VP Marco Rubio: Will He or Won’t He?

by InvestorPlace Staff | January 27, 2012 9:43 am

[1]With the state of Florida currently in the spotlight as the GOP presidential primaries continue, perhaps it’s no surprise that Florida Sen. Marco Rubio has been on center stage as well. But the additional attention being paid to Rubio might not all be smoke and mirrors.

Serious consideration has been given to Rubio, a Cuban-American and rising star in the Republican Party, for a vice presidential nod[2]. Although Rubio has denied interest in the position, that hasn’t stopped pundits from putting his name forward as a potential candidate.

While Rubio has yet to endorse a GOP presidential candidate, he has still been making his presence felt in the Sunshine State. When Newt Gingrich ran an ad in Spanish claiming that Mitt Romney was the most anti-immigration candidate in the election, Rubio said the ad was “inaccurate” and “inflammatory.” The ad was pulled soon after, although Gingrich’s campaign claims this was merely part of ad rotation for the campaign.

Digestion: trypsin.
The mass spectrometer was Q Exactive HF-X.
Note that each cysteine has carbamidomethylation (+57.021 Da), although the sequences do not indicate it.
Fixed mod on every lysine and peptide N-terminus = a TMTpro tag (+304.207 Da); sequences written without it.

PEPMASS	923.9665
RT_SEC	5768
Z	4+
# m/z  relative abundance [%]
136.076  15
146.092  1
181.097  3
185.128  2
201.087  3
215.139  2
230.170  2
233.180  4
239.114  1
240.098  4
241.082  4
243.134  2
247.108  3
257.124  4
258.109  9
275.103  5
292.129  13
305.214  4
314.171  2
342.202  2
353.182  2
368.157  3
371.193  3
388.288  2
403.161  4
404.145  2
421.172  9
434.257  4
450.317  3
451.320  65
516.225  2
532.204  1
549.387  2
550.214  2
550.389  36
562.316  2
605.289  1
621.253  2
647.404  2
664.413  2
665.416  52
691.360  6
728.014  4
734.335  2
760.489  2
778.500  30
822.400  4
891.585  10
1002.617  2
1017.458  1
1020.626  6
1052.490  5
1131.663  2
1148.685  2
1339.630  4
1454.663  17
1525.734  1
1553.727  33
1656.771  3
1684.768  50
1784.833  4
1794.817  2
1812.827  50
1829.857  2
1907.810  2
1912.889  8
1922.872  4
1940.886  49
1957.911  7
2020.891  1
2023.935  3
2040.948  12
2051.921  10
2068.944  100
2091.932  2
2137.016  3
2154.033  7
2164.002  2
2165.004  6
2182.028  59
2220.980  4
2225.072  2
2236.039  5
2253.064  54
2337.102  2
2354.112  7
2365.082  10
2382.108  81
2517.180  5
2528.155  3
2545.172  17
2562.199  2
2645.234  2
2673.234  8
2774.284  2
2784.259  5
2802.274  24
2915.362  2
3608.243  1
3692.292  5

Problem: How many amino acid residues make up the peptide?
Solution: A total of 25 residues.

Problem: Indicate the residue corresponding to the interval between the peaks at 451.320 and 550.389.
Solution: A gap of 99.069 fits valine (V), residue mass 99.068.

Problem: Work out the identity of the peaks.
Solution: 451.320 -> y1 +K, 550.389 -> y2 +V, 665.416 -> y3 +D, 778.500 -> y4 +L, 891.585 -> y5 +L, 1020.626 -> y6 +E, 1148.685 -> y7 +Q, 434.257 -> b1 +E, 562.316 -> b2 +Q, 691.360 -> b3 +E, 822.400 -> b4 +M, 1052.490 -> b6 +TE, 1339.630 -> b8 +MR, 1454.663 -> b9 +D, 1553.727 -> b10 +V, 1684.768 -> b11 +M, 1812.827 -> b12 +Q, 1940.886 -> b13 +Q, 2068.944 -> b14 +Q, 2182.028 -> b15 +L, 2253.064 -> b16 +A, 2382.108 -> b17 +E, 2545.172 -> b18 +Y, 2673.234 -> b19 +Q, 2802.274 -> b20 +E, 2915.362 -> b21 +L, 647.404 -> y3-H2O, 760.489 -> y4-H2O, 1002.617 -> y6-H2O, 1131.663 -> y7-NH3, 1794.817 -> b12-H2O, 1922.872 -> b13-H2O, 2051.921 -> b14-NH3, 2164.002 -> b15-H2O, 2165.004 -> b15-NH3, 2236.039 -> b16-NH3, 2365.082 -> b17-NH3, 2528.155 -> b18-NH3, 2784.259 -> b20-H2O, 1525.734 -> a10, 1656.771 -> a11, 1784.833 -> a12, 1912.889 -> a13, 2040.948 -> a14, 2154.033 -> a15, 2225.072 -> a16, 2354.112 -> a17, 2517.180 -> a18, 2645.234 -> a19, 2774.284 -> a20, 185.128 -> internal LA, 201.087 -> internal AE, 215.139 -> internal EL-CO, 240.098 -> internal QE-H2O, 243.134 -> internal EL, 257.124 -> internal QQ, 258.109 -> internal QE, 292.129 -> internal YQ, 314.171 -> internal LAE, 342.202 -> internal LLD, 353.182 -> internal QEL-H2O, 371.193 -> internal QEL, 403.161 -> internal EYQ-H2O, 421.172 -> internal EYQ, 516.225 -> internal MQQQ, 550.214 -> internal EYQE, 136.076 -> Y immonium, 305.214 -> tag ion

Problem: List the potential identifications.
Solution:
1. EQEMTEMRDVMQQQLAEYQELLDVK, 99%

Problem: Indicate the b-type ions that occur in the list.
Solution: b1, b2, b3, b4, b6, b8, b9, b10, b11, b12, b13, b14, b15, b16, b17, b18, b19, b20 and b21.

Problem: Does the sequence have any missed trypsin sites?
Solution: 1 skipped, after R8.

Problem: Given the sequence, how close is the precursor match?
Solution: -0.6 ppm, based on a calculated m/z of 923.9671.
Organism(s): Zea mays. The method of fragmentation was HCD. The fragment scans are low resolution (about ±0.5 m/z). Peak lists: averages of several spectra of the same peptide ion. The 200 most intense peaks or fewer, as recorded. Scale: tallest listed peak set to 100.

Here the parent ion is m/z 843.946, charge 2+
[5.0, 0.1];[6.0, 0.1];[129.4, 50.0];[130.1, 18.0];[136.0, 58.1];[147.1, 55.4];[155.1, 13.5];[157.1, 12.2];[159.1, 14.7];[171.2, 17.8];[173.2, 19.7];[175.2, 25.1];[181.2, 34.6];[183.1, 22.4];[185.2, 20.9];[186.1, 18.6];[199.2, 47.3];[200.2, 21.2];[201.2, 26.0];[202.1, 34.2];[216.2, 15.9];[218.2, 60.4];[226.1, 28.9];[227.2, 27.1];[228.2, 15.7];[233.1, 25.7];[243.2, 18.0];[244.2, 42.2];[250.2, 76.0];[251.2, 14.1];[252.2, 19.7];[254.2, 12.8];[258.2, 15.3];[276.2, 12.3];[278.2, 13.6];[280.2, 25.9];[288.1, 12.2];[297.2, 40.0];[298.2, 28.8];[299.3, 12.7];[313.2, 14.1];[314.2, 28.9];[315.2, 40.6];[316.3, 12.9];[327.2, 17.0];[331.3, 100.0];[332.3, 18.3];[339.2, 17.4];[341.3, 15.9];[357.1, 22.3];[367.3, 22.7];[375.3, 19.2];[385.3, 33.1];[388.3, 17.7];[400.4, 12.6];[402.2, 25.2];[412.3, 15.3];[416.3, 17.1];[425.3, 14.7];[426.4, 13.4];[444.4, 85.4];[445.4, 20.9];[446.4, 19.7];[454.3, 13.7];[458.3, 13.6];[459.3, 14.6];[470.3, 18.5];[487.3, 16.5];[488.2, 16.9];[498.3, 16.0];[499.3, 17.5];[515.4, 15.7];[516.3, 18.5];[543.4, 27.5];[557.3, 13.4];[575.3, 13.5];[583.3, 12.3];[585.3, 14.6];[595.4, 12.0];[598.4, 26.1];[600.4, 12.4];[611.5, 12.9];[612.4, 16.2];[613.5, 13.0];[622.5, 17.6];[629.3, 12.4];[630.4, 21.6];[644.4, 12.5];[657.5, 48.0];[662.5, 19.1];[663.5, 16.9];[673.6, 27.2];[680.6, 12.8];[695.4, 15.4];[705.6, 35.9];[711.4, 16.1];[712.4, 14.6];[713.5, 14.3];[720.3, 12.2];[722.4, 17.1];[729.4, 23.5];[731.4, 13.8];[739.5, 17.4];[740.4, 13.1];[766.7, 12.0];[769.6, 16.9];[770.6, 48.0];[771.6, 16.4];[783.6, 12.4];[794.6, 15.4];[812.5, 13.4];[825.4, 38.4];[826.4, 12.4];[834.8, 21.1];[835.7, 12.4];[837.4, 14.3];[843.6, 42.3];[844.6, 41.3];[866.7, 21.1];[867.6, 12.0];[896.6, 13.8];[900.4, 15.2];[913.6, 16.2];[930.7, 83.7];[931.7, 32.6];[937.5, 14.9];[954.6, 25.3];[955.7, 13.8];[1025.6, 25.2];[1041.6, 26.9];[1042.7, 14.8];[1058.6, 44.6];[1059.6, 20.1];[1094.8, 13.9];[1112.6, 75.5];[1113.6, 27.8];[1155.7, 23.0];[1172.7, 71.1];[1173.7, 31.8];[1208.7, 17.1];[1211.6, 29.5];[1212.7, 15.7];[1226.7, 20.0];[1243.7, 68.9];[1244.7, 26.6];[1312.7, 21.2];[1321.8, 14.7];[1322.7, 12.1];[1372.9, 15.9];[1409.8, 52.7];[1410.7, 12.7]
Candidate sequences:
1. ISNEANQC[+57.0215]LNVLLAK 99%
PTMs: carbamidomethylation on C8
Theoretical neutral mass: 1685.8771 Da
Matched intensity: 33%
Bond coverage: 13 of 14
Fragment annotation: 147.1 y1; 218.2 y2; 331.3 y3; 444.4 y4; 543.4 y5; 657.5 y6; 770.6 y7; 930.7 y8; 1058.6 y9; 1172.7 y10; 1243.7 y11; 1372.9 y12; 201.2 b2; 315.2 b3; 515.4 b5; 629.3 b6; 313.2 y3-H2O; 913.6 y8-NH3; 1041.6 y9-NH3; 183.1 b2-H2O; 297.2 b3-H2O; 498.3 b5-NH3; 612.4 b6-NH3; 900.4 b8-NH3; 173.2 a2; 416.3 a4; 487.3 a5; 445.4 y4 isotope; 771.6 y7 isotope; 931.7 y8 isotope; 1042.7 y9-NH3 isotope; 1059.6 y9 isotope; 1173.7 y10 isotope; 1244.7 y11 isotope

While it’s easy to say that Rubio as a VP could bring the ever-growing Latino voter bloc over to the Republican side, the truth is that this group is much more fractured than people think. There are significant differences between Mexican-Americans, Cuban-Americans, Puerto Ricans, and the various other nationalities that comprise the United States’ Hispanic-American diaspora.

Chief among these is Rubio’s stance on illegal immigration. Rubio is much more staunchly opposed to illegal immigration than many Hispanic-Americans, and this could be a hard sell, especially to Mexican-Americans, who comprise the vast majority of Latinos in the U.S.

For more information about Rubio’s chances for a VP nod, check out this CNN article[3].

— Benjamin Nanamaker, InvestorPlace Money & Politics Editor

The opinions contained in this column are solely those of the writer.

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  2. for a vice presidential nod: http://www.cnn.com/2012/01/27/politics/vp-rubio/index.html
  3. this CNN article: http://www.cnn.com/2012/01/27/politics/vp-rubio/index.html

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